How much profit is there still to be made?
    What happens if we sum up remaining profits in these industries:
    – mobile phones
    – PCs
    – pocket cameras
    – game consoles
    – maybe TV for sake of argument

    Would that give us an upper limit of Apple’s potential? 

    • jawbroken

      Total profit seems a lot less fixed than total potential market size so I don’t think that would be a good estimate or bound.

      • twilightmoon

        If you assume that there’s a fixed amount of money spent on items, you still have to factor in how efficient Apple is with its supply chains. With fewer products, more focus, leverage on buying huge volumes of critical parts discounted with cash payed up front in advance, Apple gets more bang for the incoming dollar and keeps more of it in the form of higher margins and more profit.

    • I think revenue share is more appropriate. There is a fixed amount of money to spend on devices. You may see an overall decrease in the number of units but a significant increase in profits.

      • Anonymous

        But there is not a fixed amount of money to spend on the devices that Apple makes, because they are general purpose devices that are user-expandable to hundreds of thousands of tasks. And they pay for themselves really easily. So Apple’s devices keep absorbing the budget from other single-purpose devices that they are replacing.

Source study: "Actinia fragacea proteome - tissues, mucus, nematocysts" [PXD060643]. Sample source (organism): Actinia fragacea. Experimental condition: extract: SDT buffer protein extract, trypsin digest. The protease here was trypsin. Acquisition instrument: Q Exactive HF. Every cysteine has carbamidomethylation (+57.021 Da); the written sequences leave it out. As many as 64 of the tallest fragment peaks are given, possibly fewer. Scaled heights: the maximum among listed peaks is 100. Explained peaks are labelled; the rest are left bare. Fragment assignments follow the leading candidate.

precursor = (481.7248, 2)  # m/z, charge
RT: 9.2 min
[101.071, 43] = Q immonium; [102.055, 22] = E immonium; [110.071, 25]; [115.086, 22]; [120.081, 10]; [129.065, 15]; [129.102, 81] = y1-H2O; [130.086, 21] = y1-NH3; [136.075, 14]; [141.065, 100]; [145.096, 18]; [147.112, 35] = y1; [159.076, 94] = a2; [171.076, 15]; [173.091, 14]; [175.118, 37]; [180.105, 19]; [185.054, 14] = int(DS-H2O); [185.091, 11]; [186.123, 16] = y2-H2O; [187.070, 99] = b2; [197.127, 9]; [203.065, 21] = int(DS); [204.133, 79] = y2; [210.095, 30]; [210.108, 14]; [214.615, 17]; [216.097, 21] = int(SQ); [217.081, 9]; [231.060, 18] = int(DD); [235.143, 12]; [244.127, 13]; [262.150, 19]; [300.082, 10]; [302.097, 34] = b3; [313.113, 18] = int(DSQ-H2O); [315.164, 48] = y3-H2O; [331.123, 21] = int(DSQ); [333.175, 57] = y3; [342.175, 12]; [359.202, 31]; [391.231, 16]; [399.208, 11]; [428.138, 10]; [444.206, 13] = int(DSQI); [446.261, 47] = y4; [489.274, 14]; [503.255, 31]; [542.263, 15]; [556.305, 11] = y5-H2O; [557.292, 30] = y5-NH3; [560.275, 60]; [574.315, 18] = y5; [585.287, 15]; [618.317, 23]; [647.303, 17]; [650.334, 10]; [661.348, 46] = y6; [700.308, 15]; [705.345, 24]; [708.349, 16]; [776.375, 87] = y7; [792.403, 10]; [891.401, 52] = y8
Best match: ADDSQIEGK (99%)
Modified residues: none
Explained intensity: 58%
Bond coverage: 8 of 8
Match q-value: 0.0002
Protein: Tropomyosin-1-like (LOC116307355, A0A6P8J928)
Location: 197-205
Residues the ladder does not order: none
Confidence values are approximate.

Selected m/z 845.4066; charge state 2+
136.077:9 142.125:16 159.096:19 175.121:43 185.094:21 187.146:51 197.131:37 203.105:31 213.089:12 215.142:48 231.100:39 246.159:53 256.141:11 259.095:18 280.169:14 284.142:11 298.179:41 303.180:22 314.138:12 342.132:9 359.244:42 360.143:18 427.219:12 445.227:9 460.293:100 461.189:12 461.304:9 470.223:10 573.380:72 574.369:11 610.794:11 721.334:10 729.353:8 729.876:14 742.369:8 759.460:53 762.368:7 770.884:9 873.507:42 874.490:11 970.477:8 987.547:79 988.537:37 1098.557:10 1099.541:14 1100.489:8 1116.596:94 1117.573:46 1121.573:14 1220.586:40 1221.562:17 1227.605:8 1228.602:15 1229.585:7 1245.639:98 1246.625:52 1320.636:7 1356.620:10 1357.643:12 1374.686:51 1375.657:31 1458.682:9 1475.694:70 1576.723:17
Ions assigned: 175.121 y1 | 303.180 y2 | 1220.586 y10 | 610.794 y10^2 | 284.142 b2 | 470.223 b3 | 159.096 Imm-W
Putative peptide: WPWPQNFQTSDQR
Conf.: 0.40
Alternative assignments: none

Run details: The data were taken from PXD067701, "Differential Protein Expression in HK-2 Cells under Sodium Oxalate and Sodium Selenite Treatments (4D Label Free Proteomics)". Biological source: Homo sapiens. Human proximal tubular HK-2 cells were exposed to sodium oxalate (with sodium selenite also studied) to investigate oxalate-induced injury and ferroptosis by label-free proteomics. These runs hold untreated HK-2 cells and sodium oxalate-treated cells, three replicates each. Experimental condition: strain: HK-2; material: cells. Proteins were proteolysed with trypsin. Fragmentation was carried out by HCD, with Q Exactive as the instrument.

For example, a few years ago I had a portable 4-track audio recorder and a portable audio mixer controller that were about $1200 of essential gear. They have been replaced by a $10 iPhone app and a $10 iPad app and even including the cost of the iPad and iPhone I am still ahead of the game. All the phone and music player and PC apps and other functions of iPad and iPhone are essentially free because they were paid for out of my portable audio gear budget, which previously was not getting spent in the phone and portable computer markets.